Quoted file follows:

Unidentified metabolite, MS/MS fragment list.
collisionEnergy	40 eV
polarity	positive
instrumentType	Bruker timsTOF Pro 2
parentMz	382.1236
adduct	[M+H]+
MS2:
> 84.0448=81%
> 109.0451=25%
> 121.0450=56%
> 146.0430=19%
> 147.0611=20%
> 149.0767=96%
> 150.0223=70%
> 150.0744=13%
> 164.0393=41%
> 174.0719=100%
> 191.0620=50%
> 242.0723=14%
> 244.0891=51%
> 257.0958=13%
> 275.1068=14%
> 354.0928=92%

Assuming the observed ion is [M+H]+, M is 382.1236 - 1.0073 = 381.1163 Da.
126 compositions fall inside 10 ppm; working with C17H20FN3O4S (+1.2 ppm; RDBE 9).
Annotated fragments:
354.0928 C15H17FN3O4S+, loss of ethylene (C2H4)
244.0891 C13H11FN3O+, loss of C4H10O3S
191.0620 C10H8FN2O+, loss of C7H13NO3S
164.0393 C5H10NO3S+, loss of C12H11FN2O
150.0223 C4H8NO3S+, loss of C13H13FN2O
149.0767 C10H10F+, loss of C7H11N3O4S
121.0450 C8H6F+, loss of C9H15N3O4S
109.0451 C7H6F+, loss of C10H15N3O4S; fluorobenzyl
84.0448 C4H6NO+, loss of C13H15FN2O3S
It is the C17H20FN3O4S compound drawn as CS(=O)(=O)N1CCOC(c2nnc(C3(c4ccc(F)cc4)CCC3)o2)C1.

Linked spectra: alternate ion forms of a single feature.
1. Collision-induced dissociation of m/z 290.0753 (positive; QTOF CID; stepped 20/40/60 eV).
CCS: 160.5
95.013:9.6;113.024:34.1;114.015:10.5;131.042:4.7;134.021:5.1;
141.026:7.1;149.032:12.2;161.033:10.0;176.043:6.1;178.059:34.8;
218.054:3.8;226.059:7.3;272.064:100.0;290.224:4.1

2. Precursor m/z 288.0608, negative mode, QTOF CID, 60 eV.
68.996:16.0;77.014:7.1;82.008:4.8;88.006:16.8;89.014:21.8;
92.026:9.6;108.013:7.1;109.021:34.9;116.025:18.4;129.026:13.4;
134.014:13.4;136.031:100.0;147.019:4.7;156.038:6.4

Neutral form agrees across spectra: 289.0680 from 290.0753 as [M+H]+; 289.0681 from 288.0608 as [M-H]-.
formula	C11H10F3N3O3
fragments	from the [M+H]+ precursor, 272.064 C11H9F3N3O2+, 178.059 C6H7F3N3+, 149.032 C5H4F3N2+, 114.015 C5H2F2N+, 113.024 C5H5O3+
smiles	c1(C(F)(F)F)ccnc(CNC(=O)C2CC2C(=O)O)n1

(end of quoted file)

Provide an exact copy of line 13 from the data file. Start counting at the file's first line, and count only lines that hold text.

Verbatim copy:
> 149.0767=96%